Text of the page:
In Pictures: Kaohsiung's interesting buildings

There is a lot of interesting architecture in Kaohsiung. Unfortunately, I didn't get to see them all, but here are some photos of the famous Tuntex Tower (378m, 85 floors), which used to be the tallest building in Taiwan (it lost to the famous one in Taipei, you know), an interesting building down the street from Tuntex Tower (if you know the name, I'll be grateful if you tell me!), Kaohsiung Exhibition Center, and Holy Rosary Cathedral.

Tuntex Tower, shaded by a tree.


Miaokou Night Market (廟口夜市)

One of the best night markets I've been to is definitely Miaokou Night Market (廟口夜市) in Keelung (基隆).  I think the variety of food found at the market makes it stand out, especially the types of seafood.  The night market is the main attraction of the city, and it's worth going to Keelung just to eat there.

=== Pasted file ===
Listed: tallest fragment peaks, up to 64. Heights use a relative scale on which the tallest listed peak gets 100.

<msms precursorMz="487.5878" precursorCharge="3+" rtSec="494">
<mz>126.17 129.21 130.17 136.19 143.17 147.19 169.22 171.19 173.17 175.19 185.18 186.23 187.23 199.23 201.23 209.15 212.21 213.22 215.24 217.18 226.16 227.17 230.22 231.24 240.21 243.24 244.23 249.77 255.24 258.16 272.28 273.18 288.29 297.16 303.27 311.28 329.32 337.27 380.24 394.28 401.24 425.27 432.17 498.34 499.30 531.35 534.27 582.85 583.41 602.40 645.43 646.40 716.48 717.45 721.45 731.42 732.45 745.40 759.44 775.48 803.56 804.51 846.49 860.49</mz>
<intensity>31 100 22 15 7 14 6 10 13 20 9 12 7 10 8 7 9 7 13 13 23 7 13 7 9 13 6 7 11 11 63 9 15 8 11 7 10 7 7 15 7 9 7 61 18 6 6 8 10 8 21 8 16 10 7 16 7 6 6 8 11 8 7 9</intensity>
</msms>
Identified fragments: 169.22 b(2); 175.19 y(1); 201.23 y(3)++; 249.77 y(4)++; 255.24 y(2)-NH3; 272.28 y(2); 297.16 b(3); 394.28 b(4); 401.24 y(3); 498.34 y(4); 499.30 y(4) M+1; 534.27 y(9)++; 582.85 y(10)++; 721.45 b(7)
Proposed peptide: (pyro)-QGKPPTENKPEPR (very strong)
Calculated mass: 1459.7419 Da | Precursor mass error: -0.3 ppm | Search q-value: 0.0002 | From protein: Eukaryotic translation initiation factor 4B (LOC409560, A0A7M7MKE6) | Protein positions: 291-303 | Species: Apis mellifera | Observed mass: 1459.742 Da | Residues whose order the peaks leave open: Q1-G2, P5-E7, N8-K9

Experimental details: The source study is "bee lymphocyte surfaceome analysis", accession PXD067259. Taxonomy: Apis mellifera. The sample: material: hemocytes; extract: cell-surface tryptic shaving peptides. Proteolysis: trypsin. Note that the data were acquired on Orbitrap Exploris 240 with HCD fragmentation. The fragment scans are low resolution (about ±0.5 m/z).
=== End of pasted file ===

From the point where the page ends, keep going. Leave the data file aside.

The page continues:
Even when it's raining, you can't keep the crowds away from this market!
This is the more touristy section with clearer signs and lanterns.


Blasian Cooking: Spicy stew noodles

山東大麵 (Large Shandong noodles) are
perfect with stew.
I think anyone living abroad for a long period of time begins to miss the comforts of home, whether it be shopping at certain stores, sleeping in your old bed, or eating certain foods.  For me, food is the only thing I really miss about home, aside from my family and friends of course.  Don't get me wrong; I love the food in Taiwan, and I eat pretty much everything and anything (stinky tofu, pig's blood, etc.)  It's not American food I miss as I don't typically eat fast food.   It's Nigerian food I crave.  Rice and stew, dodo (fried plantain), egusi soup (soup made with melon seeds)...the list goes on!